John Paul II and John XXIII: Rush to Sainthood?

Hundreds of pilgrims wind their way around St. Peter’s Square as tour guides shout in multiple languages. Beggars have their hands outstretched amid warnings of an invasion of pickpockets from abroad.

Across Rome, hotels are full, streets are clean and the cash registers in the souvenir stalls are singing as the faithful pour in to the Eternal City for the dual canonizations of Pope John Paul II and Pope John XXIII on Sunday (April 27).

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Italian authorities are expecting at least a million pilgrims, including heads of state, prime ministers and diplomats from 54 countries. One group of Polish pilgrims is making the 2,000-mile trek on horseback, dressed in medieval costumes, to celebrate Poland’s most famous native son.

Yet despite the vast popularity of the two popes, there is intense debate about whether these canonizations are nothing more than an elaborate public relations exercise — and whether they should be taking place at all.

John Paul II will hold the record for the fastest saint to be canonized in the history of the Catholic Church. John XXIII is even more controversial since Pope Francis approved his canonization with evidence of only one miracle — instead of the two normally required.

“It’s controversial among the saint makers at the Vatican, who consider themselves sticklers when it comes to the miracle requirement,” said longtime Vatican watcher John Thavis, author of “The Vatican Diaries.”

“But Francis was actually using an ancient practice when he waived the second miracle requirement for John XXIII, recognizing that the faithful already know him to be a saint.”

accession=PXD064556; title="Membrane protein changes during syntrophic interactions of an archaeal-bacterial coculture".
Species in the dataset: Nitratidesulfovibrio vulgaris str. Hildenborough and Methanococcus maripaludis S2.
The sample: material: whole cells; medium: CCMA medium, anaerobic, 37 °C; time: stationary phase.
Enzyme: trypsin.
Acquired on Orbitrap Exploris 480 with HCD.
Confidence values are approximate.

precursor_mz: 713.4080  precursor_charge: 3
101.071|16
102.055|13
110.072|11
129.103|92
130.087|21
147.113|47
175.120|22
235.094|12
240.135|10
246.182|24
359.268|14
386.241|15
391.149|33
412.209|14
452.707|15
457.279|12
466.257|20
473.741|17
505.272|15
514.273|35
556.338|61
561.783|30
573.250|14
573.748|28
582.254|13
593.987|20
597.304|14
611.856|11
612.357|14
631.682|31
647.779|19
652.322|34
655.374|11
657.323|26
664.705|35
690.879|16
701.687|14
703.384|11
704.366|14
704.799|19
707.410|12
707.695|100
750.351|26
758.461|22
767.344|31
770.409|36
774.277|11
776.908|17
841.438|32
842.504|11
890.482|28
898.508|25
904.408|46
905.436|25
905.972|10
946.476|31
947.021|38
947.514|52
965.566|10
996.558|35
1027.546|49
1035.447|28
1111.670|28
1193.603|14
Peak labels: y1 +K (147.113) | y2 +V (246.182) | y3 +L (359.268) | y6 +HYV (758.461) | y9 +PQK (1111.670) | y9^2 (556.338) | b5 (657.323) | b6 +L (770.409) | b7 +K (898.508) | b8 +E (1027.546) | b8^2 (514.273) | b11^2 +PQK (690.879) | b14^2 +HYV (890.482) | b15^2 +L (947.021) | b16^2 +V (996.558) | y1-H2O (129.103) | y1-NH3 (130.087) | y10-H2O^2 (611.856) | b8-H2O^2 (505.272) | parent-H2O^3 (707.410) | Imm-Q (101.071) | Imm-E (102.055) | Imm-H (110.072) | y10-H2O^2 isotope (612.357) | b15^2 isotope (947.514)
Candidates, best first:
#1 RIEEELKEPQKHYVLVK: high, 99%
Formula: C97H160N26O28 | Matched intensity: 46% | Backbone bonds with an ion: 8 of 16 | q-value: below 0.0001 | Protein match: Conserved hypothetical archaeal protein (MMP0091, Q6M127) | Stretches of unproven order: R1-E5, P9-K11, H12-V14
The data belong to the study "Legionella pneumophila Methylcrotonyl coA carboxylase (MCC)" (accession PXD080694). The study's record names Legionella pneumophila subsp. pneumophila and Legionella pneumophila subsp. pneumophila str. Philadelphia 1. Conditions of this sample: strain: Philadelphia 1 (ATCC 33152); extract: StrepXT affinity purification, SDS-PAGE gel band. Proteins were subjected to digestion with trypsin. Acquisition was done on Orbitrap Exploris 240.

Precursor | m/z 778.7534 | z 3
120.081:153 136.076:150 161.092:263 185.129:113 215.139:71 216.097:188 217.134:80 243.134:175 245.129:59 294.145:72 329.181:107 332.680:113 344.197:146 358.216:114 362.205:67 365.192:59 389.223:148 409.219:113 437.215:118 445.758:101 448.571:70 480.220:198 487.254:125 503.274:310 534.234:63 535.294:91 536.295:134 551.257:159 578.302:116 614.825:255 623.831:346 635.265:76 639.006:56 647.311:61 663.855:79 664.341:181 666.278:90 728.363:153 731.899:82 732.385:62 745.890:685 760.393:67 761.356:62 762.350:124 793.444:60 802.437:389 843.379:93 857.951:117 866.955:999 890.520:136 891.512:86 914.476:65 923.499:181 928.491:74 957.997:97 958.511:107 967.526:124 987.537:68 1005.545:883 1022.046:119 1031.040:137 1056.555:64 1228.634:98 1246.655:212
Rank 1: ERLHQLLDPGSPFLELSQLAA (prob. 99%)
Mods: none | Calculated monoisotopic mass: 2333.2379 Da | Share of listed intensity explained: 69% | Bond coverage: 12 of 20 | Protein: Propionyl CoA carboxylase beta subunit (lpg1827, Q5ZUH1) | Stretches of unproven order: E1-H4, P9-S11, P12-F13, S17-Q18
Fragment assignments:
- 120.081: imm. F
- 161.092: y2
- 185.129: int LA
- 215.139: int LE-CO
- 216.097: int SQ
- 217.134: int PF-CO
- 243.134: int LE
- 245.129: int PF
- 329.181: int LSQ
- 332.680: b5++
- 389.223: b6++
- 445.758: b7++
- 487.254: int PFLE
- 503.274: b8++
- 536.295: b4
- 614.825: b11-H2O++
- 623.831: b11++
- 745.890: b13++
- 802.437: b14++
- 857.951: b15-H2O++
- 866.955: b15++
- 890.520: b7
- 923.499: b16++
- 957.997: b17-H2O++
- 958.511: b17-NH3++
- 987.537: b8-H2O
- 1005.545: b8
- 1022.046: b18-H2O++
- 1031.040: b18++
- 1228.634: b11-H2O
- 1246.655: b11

In fact, Francis — who has shown himself as a man not easily bound by tradition — is quickly making his mark on the sainthood process. Last year, he also waived the second miracle requirement for his favorite fellow Jesuit, Peter Favre, who died in 1546 and whose sainthood cause has languished since 1872.

It is not unprecedented to have a pope waive the second miracle requirement. The last one to do so was John XXIII himself, who in 1960 waived it for St. Gregorio Barbarigo, a 17th-century Venetian cardinal for whom John XXIII had a particular veneration.


Santo subito!

When John Paul died in 2005, the streets of Rome were filled with shouts of “santo subito!” or “sainthood now!” His successor, Benedict XVI, waived the normal five-year waiting period so his sainthood could be fast-tracked.

Recognizing a miracle is a rigorous process. It is usually based on evidence of a cure that has no medical or scientific cause after an intense and lengthy investigation by a team of independent doctors, theologians and other consultants.

Monsignor Slawomir Oder, the Polish postulator responsible for spearheading John Paul’s canonization, on Tuesday insisted that the Vatican has strictly adhered to canon law and that John Paul is a worthy candidate.

“He was very reflective with a great capacity for prayer and meditation,” Oder said. “John Paul II had that mystical depth of those who find God the source of life.”

Born in Poland, Karol Wojtyla survived Nazi occupation of his homeland and as pope played a major role in the fall of communism. He is considered one of the most influential leaders of the 20th century.

Recognized around the world for his humanity and charisma, he survived an assassination attempt in 1981, traveled to 129 countries and touched the hearts of millions. He became the most traveled pope in history and proclaimed more saints than all his predecessors combined.

A tarnished legacy

Still, questions remain about whether John Paul did enough to respond to the clerical sex abuse scandal, in particular the activities of the founder of the Legion of Christ movement, Marcial Maciel Degollado.

Accused of abusing several boys and fathering several children, the Mexican priest was eventually removed by Pope Benedict XVI in 2006 and died two years later.